In the chorus, he cleverly adds a flattened 7 and 9 to the D minor chord to form D minor 9, which then features an F major seventh chord within the chord structure (F, A, C, E). This is a clever device to create that foggy major/minor ambiguity.
The feeling of this chord movement is uplifting and energetic, and is commonly used in funk and retro soul. Composers like Beethoven were famous for delaying the establishment of the tonal center, often dancing whimsically around the key center before making a definitive statement. And improvisers like John Coltrane often played entire solos or long, fast passages that avoid the root entirely. The above simply reinforces the flexibility of Hynes’ harmonic canvas.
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Compositional devices: more modulation!
Let’s take a closer look at that pitch modulation that helps solidify the ambiguity of these songs in the ear of the listener. In “Charcoal Baby,” heavily pitched guitars and synth patches contribute to the creation of this ethereal quality, here and throughout his body of work. Hynes is quoted here as saying:
“I did a lot of crazy shit to that guitar sound. I put two different vinyl effects on it, warping at different speeds, so the guitar is, like, completely out of tune on the whole song, but the bass kind of keeps it locked in.”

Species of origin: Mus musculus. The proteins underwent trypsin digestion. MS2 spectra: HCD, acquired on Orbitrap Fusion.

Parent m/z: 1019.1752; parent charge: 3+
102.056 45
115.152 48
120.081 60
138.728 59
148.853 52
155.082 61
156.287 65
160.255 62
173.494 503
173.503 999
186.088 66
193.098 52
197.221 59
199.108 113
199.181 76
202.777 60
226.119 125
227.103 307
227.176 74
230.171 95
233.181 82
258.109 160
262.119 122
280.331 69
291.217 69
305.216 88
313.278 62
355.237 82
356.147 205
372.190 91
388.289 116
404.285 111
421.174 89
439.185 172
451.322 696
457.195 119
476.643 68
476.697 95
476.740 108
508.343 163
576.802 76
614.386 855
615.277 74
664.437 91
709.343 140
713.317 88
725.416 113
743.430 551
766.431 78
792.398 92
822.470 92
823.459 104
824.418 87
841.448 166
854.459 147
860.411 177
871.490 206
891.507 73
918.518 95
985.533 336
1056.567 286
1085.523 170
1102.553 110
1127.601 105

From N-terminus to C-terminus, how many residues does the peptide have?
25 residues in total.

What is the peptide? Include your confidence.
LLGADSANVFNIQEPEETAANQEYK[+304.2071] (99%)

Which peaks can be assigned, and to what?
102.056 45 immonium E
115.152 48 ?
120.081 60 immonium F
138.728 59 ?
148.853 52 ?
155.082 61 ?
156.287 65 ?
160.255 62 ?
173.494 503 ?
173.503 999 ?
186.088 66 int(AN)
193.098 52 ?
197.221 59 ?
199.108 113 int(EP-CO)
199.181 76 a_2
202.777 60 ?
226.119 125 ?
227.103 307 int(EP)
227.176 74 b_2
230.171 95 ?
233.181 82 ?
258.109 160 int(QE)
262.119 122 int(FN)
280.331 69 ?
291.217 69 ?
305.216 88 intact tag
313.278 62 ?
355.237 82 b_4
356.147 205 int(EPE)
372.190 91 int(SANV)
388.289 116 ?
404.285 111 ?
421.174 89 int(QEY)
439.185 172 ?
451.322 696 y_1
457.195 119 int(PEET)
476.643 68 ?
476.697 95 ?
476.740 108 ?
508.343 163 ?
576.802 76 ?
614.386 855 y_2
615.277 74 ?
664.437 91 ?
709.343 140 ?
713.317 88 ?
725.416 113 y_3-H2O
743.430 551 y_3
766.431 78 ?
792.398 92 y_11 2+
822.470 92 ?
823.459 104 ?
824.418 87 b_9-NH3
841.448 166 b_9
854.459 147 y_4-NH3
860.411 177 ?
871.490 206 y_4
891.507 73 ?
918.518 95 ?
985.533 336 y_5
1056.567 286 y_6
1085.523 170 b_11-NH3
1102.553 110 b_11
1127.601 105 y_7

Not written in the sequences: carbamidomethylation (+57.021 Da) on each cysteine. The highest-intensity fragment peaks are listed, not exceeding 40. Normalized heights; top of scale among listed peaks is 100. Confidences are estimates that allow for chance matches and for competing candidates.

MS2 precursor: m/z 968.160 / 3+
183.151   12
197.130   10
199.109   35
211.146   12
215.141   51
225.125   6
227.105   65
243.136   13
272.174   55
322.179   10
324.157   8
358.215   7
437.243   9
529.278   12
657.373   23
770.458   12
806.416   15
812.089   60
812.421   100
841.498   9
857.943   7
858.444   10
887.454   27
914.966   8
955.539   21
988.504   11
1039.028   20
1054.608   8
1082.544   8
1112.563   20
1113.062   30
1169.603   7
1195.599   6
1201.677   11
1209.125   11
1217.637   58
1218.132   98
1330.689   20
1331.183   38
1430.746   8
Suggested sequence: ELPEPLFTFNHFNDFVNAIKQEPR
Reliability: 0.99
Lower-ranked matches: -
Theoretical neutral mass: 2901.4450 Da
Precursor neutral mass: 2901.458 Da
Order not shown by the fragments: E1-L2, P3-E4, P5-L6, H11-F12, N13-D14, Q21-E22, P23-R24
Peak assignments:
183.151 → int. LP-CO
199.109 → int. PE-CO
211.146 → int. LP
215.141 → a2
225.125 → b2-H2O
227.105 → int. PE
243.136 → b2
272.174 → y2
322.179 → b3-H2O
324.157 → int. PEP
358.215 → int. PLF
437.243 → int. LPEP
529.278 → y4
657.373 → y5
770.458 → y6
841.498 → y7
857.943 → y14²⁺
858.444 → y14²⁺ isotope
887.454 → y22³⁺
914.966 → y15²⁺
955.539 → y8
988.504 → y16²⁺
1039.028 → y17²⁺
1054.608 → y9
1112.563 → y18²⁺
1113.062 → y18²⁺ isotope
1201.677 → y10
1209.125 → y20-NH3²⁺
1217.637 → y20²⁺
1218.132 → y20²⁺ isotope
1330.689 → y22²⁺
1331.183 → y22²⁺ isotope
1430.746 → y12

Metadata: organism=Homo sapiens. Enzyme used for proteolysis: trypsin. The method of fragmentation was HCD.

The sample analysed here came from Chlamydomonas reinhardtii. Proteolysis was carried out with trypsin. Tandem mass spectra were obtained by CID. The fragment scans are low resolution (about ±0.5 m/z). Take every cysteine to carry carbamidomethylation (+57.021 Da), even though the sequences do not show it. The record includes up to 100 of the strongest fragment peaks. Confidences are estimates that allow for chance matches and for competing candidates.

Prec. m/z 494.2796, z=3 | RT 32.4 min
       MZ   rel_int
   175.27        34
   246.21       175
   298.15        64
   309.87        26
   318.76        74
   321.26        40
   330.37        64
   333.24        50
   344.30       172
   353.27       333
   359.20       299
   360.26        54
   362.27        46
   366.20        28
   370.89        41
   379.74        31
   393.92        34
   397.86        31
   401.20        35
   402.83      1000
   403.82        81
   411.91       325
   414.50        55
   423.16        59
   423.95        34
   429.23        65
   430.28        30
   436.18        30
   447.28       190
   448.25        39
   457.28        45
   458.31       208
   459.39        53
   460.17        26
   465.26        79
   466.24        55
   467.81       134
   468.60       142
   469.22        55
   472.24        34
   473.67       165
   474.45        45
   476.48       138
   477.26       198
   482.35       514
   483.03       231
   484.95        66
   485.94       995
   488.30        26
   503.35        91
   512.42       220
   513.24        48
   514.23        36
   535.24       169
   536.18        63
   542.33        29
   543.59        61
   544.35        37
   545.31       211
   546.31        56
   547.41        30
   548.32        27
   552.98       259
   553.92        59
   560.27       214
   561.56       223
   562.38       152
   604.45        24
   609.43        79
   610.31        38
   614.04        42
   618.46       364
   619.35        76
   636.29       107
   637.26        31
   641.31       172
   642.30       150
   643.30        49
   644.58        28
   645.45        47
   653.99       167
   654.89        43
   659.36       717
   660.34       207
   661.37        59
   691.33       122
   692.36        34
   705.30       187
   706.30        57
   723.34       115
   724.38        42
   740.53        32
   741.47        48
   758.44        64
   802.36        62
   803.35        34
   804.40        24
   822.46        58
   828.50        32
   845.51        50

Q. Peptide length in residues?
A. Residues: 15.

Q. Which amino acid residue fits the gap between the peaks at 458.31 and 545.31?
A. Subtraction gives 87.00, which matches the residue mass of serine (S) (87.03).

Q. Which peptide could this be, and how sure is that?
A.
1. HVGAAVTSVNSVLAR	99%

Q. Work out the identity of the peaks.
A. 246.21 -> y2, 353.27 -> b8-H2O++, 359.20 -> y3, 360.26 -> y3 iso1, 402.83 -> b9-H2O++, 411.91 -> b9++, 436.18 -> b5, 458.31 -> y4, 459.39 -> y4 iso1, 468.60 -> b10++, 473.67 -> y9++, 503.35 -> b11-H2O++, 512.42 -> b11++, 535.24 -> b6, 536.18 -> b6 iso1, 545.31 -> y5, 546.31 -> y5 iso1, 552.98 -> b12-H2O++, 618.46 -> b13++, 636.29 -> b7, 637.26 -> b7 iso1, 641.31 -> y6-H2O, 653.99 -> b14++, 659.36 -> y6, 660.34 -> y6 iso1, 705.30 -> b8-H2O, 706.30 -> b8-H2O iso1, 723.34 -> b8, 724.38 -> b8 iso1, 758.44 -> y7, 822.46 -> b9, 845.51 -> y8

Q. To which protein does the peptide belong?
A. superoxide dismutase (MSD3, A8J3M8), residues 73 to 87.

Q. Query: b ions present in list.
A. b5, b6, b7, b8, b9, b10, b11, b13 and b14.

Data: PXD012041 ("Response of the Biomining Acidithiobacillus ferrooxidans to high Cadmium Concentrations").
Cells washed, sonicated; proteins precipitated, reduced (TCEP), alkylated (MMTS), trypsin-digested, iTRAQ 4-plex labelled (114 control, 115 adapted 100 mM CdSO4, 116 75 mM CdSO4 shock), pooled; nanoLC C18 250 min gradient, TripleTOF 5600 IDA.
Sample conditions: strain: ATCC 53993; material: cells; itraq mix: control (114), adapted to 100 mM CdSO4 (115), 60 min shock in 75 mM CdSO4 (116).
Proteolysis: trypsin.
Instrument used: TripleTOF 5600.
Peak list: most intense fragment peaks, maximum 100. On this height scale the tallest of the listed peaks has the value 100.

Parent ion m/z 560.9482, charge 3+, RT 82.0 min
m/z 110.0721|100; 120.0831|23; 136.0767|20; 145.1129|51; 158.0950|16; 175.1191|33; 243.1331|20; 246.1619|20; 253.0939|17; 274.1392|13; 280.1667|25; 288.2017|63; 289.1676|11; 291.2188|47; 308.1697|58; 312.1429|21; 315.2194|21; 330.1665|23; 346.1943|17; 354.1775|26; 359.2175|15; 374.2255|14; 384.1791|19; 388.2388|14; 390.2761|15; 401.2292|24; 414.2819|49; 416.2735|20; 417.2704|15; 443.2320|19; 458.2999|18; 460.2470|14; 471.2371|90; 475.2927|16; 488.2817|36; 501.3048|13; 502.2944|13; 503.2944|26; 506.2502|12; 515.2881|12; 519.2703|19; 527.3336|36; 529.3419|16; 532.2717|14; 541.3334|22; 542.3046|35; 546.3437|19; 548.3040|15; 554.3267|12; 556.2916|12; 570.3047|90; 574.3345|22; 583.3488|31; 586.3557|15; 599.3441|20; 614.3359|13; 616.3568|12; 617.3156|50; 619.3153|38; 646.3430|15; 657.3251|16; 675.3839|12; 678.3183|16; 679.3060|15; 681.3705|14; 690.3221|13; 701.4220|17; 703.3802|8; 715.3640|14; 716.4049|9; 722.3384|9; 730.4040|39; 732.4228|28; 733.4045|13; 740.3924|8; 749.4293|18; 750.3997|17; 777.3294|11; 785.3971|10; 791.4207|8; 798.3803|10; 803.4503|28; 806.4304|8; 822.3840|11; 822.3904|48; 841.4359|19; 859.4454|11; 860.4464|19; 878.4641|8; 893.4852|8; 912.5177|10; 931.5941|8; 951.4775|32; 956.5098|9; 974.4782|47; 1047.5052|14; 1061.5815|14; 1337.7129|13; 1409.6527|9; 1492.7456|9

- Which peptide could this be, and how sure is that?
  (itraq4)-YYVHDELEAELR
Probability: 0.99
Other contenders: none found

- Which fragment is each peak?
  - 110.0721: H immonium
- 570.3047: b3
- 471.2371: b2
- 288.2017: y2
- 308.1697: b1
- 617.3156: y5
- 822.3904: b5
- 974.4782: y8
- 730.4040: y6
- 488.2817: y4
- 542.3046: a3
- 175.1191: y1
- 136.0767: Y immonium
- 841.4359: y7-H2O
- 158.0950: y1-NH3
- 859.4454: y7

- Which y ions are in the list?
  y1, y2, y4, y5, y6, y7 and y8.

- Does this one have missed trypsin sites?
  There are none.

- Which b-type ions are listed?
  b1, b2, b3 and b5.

He’s likely referring to using an elastic audio effect such as Varispeed, which allows a producer to replicate the pitch-shifting effect of altering the playback speed on a vintage tape machine. This has been used by bands like Led Zeppelin to create swampy rock anthems like “When The Levee Breaks,” or create shimmery high-speed vocals on pieces like “The Song Remains the Same.”
The tracks themselves are actually re-pitched. When I sat down to begin this analysis, I had to fiddle with the fine-tuning control on my MIDI controller, dialing it into about +55 cents sharp of A440 to achieve a true analysis in D minor. I spoke about this same effect when I wrote about Billie Eilish’s “you should see me in a crown,” too.
Deeper ambiguity: parallel major/minor harmony
As an extension of the interplay between major and minor harmonies, we are left with a chasm of ambiguity as to the direction of the harmonic movement in each piece — it’s unpredictable. In addition to relative major and minor chords, Hynes employs a couple of parallel major and minor chords in “Jewelry.”